McEntyre states as her first matter of course that her book is not meant to be a work of literary criticism or scholarship. Rather it appears to be a plea to care for words stemming from what truly does seem to be a love of this work of literature and a deep appreciation that what is contained therein is of the utmost usefulness to anyone who cares to see more than one side of characters and their situations, both fictional and scriptural. She uncovers the deeper and alternate meanings of words, phrases, actions, colors, and places, from the rose bush outside the prison door, to the seaside, to the very shapes of the initials of the main characters’ names. What others have taken for an overly romantic wordiness on the part of Hawthorne, McEntyre has used to find exquisite, if implied meaning. Through her meticulous work of gleaning and parsing McEntyre has been able to uncover Hawthorne’s plea for love over punishment and compassion over law and echo those sentiments wholeheartedly.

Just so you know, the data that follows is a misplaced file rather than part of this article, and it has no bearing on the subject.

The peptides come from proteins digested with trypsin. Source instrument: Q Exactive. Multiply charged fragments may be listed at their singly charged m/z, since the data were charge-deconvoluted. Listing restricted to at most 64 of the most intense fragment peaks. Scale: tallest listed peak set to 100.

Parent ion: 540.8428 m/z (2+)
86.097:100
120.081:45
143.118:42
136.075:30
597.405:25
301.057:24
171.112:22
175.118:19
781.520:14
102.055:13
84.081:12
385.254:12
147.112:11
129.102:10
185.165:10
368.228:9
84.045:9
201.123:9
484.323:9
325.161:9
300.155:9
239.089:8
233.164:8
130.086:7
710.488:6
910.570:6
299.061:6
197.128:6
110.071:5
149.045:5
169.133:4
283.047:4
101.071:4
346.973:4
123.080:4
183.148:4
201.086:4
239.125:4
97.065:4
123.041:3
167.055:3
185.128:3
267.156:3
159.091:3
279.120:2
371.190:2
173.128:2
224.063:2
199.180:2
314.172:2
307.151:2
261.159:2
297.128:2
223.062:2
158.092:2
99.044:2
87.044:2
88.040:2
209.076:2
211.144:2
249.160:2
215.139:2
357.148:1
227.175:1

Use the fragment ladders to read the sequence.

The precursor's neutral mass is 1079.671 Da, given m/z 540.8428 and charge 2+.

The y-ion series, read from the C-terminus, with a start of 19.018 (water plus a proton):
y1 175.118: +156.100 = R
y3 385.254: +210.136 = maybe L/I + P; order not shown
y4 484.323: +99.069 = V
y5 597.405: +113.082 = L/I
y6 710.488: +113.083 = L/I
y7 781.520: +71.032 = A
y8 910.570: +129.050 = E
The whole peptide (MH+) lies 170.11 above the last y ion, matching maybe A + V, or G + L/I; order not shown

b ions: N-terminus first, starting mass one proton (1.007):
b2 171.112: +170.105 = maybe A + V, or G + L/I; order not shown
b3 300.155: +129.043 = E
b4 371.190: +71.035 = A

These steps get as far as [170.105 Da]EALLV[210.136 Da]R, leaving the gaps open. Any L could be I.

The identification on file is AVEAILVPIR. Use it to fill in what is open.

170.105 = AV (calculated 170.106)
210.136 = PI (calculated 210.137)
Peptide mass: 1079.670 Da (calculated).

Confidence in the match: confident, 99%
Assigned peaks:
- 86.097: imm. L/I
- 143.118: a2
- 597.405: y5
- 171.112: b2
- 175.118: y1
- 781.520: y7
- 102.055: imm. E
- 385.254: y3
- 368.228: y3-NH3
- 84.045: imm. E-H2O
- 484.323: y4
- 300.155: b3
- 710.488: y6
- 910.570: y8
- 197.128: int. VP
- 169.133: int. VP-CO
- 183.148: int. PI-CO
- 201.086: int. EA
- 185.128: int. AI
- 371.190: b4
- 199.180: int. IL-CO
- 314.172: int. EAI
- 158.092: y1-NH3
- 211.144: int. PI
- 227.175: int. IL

The level of exegesis that has been undertaken by McEntyre in Reading Like a Serpent is certainly enough to provide readers with a much more elucidating reading of Hawthorne’s classic than the typical high school English class. Although the effort required to really understand any work of literature is considerably greater than what is generally put forth for “required reading”, and the effort required to read a book about a book that most youngsters simply want to slog through to get it over with will be much beyond the inclinations of those who are most in need of the illumination, this book should prove to be a fabulous resource for those who already love to delve into literature or for those whose task it is to impart some semblance of understanding into youthful readers of Hawthorn or of scripture. McEntyre’s assertion in writing this book seems to be that a genuine desire to comprehend and to allow that comprehension to speak into our reading of scripture can have rich rewards if adequate care is taken.